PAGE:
Board of directors
|Board of directors|
Board of directors is the internal authority of the corporation (next to the Management Board and the general meeting of shareholders) carrying out control and monitoring in corporations in the Anglo-Saxon model of corporate governance (United Kingdom, United States, Canada, Australia) and in Japan.
Composition of the Board of Directors
Board of Directors, in contrast to the Supervisory Board, is composed of not only independent, external members (external advisor), but a person directly involved in the management of the company, for example, retired and current managers. The Chairman of the Board of Directors is often the Chairman of the Board/CEO.
The size of the boards of Directors is different, usually optimal value is 7-8 members. With such number of members, problems with taking common decisions are reduced.
The role of the Board of Directors in the exercise of control and supervision of the company is relatively small due to the presence of independent, external members.
Within the framework of the Board of Directors internal committees are created, comprising the members of the Board. These committees are responsible for certain areas of activities. Usually following committees are formed: * Audit Committee * Salary Committee.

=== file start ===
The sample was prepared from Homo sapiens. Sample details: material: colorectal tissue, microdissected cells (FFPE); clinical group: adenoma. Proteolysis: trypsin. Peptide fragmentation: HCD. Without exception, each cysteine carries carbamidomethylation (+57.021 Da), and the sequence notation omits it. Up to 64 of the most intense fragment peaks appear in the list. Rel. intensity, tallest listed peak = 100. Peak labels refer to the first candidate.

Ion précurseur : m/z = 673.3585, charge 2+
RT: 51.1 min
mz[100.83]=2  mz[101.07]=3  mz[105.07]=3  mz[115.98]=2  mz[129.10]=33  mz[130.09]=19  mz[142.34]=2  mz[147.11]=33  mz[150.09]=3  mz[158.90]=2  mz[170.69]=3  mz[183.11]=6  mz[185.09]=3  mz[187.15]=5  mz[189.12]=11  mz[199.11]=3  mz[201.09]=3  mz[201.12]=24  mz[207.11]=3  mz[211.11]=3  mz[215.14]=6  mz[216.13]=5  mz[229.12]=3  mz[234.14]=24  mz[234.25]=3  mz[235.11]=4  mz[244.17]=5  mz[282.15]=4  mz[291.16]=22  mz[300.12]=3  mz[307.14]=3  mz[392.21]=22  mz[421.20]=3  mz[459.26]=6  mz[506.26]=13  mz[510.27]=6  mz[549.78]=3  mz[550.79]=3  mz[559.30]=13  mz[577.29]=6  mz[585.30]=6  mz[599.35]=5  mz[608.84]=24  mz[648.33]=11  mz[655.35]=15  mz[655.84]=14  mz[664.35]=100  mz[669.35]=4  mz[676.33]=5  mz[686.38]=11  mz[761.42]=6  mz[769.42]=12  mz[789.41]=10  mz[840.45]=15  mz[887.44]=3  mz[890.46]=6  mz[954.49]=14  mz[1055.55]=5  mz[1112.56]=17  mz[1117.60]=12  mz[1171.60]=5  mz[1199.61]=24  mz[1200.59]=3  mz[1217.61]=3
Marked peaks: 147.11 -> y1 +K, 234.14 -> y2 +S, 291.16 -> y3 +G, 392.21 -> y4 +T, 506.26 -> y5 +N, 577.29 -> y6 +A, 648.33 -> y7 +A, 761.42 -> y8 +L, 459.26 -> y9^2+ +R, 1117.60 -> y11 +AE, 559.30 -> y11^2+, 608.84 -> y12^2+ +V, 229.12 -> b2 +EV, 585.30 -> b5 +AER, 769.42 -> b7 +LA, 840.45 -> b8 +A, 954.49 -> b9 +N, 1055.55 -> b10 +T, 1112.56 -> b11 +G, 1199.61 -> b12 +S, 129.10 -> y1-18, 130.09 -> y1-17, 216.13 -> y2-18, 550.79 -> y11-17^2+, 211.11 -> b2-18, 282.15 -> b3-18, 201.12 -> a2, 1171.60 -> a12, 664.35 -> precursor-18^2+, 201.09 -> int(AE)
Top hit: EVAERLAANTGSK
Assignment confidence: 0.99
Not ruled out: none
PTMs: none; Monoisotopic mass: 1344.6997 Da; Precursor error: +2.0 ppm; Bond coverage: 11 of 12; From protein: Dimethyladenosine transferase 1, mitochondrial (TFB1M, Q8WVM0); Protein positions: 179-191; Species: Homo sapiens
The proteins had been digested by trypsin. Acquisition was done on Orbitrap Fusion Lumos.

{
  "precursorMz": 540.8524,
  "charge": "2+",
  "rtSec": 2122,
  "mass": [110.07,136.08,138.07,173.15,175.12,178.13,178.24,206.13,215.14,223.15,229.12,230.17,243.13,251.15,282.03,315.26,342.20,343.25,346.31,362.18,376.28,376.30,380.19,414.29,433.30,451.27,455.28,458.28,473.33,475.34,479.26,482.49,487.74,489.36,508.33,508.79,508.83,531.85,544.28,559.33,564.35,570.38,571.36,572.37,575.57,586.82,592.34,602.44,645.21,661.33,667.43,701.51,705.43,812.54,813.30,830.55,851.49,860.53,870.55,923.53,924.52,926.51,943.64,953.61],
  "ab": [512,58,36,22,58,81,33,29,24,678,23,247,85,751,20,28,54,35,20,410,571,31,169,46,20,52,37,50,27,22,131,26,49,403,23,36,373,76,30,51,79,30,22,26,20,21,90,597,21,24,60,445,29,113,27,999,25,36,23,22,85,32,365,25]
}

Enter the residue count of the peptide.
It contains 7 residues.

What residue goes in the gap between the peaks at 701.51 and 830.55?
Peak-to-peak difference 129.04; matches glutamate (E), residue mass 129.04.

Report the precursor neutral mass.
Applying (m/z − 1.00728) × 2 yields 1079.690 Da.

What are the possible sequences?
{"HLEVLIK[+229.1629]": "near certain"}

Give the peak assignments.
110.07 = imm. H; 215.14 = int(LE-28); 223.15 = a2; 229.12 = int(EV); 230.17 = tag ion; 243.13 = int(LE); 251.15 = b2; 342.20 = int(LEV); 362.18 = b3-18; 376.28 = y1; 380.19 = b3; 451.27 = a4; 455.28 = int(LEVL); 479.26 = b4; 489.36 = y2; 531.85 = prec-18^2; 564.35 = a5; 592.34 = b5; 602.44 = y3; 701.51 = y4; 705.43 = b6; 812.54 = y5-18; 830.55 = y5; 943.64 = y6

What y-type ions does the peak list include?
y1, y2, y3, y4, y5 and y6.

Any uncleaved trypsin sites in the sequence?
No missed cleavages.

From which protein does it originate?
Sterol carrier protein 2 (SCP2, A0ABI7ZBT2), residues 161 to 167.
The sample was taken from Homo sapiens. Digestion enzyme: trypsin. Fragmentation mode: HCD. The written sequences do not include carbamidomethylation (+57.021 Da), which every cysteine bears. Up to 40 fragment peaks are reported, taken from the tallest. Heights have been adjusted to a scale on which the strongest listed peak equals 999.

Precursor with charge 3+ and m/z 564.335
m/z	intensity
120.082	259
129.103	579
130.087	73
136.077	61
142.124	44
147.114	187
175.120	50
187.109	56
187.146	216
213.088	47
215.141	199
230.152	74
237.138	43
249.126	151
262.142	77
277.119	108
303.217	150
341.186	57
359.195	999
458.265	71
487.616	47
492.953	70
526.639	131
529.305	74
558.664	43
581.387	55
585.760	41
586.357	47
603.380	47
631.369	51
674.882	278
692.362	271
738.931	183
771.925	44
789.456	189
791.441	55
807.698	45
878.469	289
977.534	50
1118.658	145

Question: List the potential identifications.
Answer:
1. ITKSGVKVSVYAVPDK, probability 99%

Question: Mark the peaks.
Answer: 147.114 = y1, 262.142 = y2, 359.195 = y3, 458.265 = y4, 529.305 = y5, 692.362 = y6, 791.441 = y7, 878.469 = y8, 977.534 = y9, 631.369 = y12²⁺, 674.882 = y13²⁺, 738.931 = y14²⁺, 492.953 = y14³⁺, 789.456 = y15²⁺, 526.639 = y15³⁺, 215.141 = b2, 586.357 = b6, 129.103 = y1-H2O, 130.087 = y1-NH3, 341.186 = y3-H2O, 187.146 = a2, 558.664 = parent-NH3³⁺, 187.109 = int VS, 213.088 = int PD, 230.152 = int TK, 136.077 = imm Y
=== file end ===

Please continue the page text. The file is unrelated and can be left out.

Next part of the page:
Rights and obligations of the Board of Directors
- appointment, evaluation and freeing the President/Director-General of the company and other representatives of senior executives in the enterprise,
- the supervision of the enterprise activity,
- review and approval of plans for the company,
- the development of recommendations for shareholders,
- participation in all the activities of corporations that do not require the consent of the shareholders,
- calculation of the remuneration of executives (by the Committee salaries)
- the protection of the owners of capital, by opposing all decisions, which could be detrimental to shareholders or threaten their interests,
- monitoring of financial statements,
- acceptance of the strategic plans of the company and other relevant activities from the point of view of the development of the corporation
- monitoring of the activities carried out by committees acting within the Board
- performing other functions laid down in the statutes of the company.
- Shleifer, A., & Vishny, R. W. (1997). A survey of corporate governance. The journal of finance, 52(2), 737-783.